Mc Clean. Dixon has roots from Atlanta and went to Indiana University where he studied with David Baker. His resume included stints with bassist Rufus Reid, guitarist Fareed Haque and as a co-leader in a group with Wes Montgomery organist Melvin Rhyne.  McClean has worked with vibraphonist Roy Ayers, funk master Bernie Worrel-of Parliament Funkadelic fame- and Fred Wesley, a James Brown alumnus.  He also was the pit drummer for the Broadway show The Lion King.

The group had a telepathic connection as they ran through two sets of head-bopping music. They started the first set with Charlie’s “These People” from his album Let the Bells Ring On, with Dixon’s tenor taking up the part played on the album by Fowlkes bellowing trombone. Dixon had a deep, smoothly burnished tone that at times reminded me of Stanley Turrentine. Hunter for his part just amazed the audience with his dexterity and unfailing musicianship. He laid down some bass lines that for bass players would be impressive enough, but then he added a filigree of finger picked melodies on top of it all.  His technique is a descendant of the pioneering work of the great guitarist Joe Pass, an obvious influence, who would also play both bass and melody coincidentally. But whereas Pass limited his accompaniment to walking bass lines -admittedly on a six-string guitar- and impressive chordal comp work, Hunter has extended the complexity of his bass lines and incorporated a delicate finger picking approach unlike Pass’ pick and finger driven style. Hunter also incorporates some rhythmic strumming that has a flamenco feel to it and occasionally uses a delicate touch to produce harmonic overtones similar to virtuoso Lenny Breau.

Charlie Hunter
On this evening, the trio stuck to a mostly blues or blues/funk format that was expertly executed and grabbed the crowd with its accessibility, authenticity and emotional appeal. Hunter’s facility on his guitar at extracting the rawness emblematic of the old blues masters was palpable and audience approved. The trio ventured into the fusion-esque “Pho-Kus-On-Ho-Hokus” from the Let the Bells Ring On album and interplay between Dixon and Hunter was tight and crisp. Hunter and company often brought the song to an extreme tempest only to break abruptly into a calm oasis of sensitivity. A version of Terrence Trent D’Arby’ s funky “Wishing Well” was a crowd pleaser with McClean using a steel plate, xylophone-like apparatus on top of his tom to create an interesting effect. Hunter, who has a penchant for using period Americana pieces, then played a solo version of a classic Ink Spots 1941 tune “I Don’t Want to Set the World on Fire.” His sensitivity with this loping waltz was a high-light as he mouthed a few verses to his own sensitive accompaniment.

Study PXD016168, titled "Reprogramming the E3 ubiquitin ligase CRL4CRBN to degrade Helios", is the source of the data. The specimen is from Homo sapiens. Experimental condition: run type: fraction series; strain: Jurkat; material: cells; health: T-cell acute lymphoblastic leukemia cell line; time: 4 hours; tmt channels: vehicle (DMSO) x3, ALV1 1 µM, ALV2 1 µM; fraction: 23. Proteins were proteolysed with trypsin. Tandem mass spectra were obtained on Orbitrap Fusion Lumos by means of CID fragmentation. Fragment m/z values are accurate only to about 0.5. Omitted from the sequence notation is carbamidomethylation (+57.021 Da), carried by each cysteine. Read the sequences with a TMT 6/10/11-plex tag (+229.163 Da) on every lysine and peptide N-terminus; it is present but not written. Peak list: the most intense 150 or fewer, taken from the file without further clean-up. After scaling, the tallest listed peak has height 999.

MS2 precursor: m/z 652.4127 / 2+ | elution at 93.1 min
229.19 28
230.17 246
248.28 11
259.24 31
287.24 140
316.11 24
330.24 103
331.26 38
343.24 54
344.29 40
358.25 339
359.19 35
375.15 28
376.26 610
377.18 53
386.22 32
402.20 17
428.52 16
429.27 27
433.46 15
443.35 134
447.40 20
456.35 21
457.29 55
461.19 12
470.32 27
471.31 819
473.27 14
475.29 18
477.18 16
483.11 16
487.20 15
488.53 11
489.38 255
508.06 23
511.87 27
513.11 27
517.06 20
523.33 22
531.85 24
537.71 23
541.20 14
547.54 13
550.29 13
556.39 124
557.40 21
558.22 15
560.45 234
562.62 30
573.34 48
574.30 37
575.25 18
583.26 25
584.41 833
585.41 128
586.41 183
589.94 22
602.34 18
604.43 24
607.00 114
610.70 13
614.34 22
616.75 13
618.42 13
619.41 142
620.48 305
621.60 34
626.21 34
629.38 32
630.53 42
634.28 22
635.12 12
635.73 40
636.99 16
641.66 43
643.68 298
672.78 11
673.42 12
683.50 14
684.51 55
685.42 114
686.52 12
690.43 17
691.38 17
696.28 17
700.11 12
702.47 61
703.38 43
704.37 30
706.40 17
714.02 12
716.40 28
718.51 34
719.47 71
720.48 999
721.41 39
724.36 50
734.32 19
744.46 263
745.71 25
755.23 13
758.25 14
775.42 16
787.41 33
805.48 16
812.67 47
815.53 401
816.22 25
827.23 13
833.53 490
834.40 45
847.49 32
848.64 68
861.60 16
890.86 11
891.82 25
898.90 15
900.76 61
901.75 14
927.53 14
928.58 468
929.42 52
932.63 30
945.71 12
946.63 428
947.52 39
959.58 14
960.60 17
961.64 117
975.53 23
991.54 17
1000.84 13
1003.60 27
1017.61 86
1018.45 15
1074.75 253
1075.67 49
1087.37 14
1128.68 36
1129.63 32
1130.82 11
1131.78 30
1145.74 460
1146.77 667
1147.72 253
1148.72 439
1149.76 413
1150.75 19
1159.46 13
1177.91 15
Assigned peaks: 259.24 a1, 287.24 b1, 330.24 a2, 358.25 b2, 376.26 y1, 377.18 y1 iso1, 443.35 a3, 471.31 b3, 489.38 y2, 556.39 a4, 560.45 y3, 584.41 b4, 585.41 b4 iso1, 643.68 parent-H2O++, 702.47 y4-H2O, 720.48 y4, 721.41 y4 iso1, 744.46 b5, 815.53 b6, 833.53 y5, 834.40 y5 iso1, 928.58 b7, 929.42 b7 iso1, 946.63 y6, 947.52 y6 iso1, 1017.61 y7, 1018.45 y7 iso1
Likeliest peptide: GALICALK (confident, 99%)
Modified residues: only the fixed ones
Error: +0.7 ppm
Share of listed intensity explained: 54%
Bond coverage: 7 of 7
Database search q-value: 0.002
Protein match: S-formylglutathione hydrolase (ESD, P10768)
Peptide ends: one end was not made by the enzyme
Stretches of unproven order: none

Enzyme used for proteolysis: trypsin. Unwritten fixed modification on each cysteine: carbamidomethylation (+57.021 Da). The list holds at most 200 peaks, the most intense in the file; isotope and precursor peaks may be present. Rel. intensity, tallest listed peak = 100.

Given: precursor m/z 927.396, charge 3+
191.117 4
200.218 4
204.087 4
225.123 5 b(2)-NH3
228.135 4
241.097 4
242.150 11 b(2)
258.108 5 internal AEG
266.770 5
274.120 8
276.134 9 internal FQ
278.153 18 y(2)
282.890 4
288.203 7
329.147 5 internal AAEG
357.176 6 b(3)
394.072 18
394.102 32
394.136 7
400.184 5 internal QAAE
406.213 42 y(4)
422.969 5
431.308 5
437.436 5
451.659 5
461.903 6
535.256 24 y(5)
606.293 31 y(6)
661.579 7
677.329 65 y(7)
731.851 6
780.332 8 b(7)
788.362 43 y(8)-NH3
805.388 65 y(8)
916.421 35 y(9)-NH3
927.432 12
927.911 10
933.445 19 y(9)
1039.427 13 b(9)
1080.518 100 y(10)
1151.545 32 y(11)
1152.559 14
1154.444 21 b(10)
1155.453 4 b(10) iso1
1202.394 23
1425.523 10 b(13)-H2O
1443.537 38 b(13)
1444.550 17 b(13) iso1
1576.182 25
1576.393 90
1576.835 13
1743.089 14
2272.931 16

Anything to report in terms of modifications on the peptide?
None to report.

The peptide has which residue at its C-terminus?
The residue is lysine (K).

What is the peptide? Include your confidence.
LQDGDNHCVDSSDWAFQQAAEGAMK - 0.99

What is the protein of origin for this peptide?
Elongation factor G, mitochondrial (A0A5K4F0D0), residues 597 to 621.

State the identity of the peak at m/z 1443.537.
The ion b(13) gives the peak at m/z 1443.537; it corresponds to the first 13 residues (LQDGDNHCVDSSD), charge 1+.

After a brief intermission, the band returned for a second set which started out featuring Dixon on a fiery saxophone solo, this time sounding a little like Lenny Pickett. Another nasty blues followed before Hunter went away from his blues-centric playbook and spontaneously started to play a Caribbean riff that had the band grooving in a mode reminiscent of Sonny Rollins “St.  Thomas.” The set was climaxed by a funky version of Hall and Oates “I Can’t Go for That” which had the whole audience grooving to the catchy song and which Hunter made into his own vehicle of expression.

For those who attended this show there was no lack of excitement and it was good to see the Red Light Café able to successfully bring in this kind of top quality entertainment into a neighborhood Atlanta area haunt. Let's hope this is the strat of a trend.

Here is the Charlie Hunter Trio from a live performance in NYC on December 30, 2016 with Carter McClean on drums and Curtis Fowlkes on trombone.

Tuesday, February 7, 2017

Twenty-Five Great Jazz Soprano Saxophone Performances

The soprano Saxophone has been the stepchild to its large brothers, the Alto and Tenor saxophones in jazz music. Despite a lineage that dates to the early twenties, the soprano was not widely used as a solo instrument in many early jazz recordings, with most soloists preferring the clarinet for its warmer, richer sound. The soprano is typically found as a straight barreled instrument although small curved horns that look like baby alto saxophones with a straighter crook are also in use. The saxophone was invented by Adolphe Sax in 1846. Modern soprano instruments have a range of between Ab3 to E6 pitched one octave higher than the tenor, but some skilled players can play in the altissimo register allowing them to play even higher.

Sidney Bechet photo credit unknown